Junior Zena Edosomwan didn’t mince words when he committed to Harvard.
“It’s the best school in the world, the basketball is building, and I want to be a part of that—I want to make history there,” the then-high school senior told The Crimson in March 2012.
Edosomwan’s road to Harvard subsequently took a detour; in order to qualify for the department’s academic standards, he had to take a fifth year at prep school Northfield Mount Hermon. For a top-100 recruit who received scholarship options from nearly 40 schools, Texas and UCLA among them, it was an unusual choice.
When he finally arrived in Cambridge in the fall of 2013, however, his statistics left something to be desired. The Los Angeles native averaged 2.9 points in just under six minutes per game during his freshman year. In his sophomore campaign, Edosomwan continued to underwhelm—though he doubled his minutes, he averaged just four points per game. Playing behind a deep, upperclassmen-heavy frontcourt led by Steve Moundou-Missi ’15 and Jonah Travis ’15, Edosomwan was forced to fight for playing time.
But this season, in his third time around, Edosomwan exploded. As a core member of the starting rotation, he averaged 13.1 points and an Ivy League-leading 9.9 rebounds per game, finishing just four rebounds shy of averaging a double-double on the season.
“I was really pleased and proud of seeing Zena make steps [and] make the improvement in more than anything—gaining the confidence to become a marquee guy,” Harvard coach Tommy Amaker said in a March postseason press conference.
Before the season, Amaker described Edosomwan’s previous body of work as “jumpy,” noting that he “sometimes tries too hard.” However, an offseason of work allowed the 6’9’’ forward to develop stronger post moves that allowed him to shoot at a higher percentage, sinking shots at a 10 percent better clip than in 2014-2015.
Just as important as the improved shooting was the poise he showed. Edosomwan flashed refined passing skills as a junior, registering six games with at least four assists.
“I think as a big man you want to be assertive and not stagnant in the post,” Edosomwan said in a preseason media conference. “You need to find that balance. I’ve been finding that rhythm in the post of knowing when I want to attack, knowing when I want to pass out, and becoming overall smarter.”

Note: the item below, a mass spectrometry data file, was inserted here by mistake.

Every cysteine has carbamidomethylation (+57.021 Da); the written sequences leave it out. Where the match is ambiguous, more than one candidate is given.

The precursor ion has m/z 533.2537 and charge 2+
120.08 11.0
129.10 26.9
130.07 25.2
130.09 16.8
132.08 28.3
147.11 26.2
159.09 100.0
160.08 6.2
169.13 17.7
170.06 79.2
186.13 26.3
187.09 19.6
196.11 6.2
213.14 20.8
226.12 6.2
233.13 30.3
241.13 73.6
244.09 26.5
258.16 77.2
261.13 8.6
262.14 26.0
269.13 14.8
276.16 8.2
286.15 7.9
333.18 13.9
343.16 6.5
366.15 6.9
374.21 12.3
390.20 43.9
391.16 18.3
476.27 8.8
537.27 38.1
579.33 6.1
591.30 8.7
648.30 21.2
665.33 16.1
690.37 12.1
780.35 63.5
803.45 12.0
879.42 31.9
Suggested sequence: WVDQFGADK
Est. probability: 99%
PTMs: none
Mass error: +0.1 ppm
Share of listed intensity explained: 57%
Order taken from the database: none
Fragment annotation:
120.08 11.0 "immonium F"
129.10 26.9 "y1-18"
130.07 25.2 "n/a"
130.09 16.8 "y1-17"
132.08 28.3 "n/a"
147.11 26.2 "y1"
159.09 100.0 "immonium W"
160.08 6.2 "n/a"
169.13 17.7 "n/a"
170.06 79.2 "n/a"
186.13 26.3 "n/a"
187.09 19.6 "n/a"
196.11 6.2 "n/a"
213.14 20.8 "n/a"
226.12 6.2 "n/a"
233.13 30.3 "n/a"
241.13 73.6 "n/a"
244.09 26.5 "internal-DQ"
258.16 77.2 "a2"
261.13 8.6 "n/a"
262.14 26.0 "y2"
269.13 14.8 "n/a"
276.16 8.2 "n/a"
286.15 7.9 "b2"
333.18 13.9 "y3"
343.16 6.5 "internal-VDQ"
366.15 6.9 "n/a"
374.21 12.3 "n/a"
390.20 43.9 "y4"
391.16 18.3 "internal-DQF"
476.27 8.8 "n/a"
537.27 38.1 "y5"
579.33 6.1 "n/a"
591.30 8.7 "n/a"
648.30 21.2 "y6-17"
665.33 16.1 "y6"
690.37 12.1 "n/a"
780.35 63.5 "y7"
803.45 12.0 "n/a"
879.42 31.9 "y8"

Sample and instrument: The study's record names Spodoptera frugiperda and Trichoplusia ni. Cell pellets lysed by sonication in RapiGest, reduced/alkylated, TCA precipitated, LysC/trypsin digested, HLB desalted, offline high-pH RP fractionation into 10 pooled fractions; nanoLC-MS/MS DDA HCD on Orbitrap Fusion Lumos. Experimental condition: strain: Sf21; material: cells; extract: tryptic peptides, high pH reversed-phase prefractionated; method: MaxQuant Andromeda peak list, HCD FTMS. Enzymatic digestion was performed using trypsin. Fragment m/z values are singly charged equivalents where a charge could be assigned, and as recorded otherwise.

Edosomwan put his offseason progression on display in the season-opening exhibition against McGill. He recorded 21 points and 11 rebounds—the first double-double in a season filled with them. The center’s 12 double-doubles tied a program record, and this performance included five 15-plus rebound efforts.
With Edosomwan anchoring the paint, Amaker focused the offense on playing inside-out, forcing the defense to collapse in on his powerful center and open up space for strong outside shooters such as freshman guard Corey Johnson and junior sharpshooter Corbin Miller.
“Having Zena going really opens up things for our shooters,” freshman Tommy McCarthy said following the McGill exhibition. “[H]e’s such a threat down low [and] he attracts so many guys that it’s easy to kick it out in wide open shots. It’s nice to have kind of a safety net. When you get in trouble, you can throw it in to him, and he’ll usually do something good with it.”
Edosomwan shone brightest on Christmas Day at the Diamond Head Classic tournament championship game in Honolulu, when the Crimson faced off against then-No. 3/2 Oklahoma. Despite Harvard’s eventual loss, Edosomwan put up a career-high 25 points along with 16 rebounds, earning a spot on the All-Tournament team.
“I just wanted to be aggressive,” Edosomwan said after the loss. “My teammates were finding me, and honestly, I don’t fear anyone. I want to play the game, and I think they should fear me.”
Edosomwan’s importance to the team was felt when a left leg injury consigned him to the bench just eight minutes into the second half of a Jan. 30 contest versus Columbia. With Edosomwan out for the remainder of the second half, the Lions outscored the Crimson 38-21 in the period and snagged a 55-54 win.
The following weekend, he remained out of the lineup during a pair of road losses to Princeton and Penn. But later, with Edosomwan back in the lineup for home matchups against the Killer P’s, Harvard won both games as the Los Angeles native averaged 13.5 points and 12 rebounds, earning Ivy League Player of the Week honors.
It wasn’t just Edosomwan’s offense that the team missed during those games, however. Besides leading the team in scoring, Edosomwan received consistent praise from Amaker for his defense and ability to force opposing teams out of the paint.
“He’s an enforcer kind of player for us on the [defensive] end,” Amaker said after the Princeton loss. “I mean, it’s not comfortable or easy for the guards to drive it in there if he’s in there.”
Despite his improved play this season, Edosomwan certainly has room to grow. His most glaring fault lies in his inability to hit free throws, as he shot a better percentage from the floor (50.3 percent) than he did from the charity stripe (49 percent), even though his 153 attempts led the team.
At one point, he even noted that he favors dunks over layups because it guarantees at least two points if he misses his free throws.
“My mentality was just to go up and try to dunk it,” Edosomwan noted after a Feb. 20 road win over Cornell. “If I’m not going to make free throws, then let me get and-ones.”
With his growth, Edosomwan became a target for opposing teams. Going into his senior season, the scouting focus on Edosomwan will only increase.
“[Scouting reports say] to limit you, to frustrate you, or whatever because you’re the marked guy,” Amaker said. “You have to work hard. Whatever you’ve done to get to this point is not going to be good enough to get wherever you need to go at the next point. I think that’s the message that’s necessary.”
Staff writer Theresa C. Hebert can be reached at email@example.com.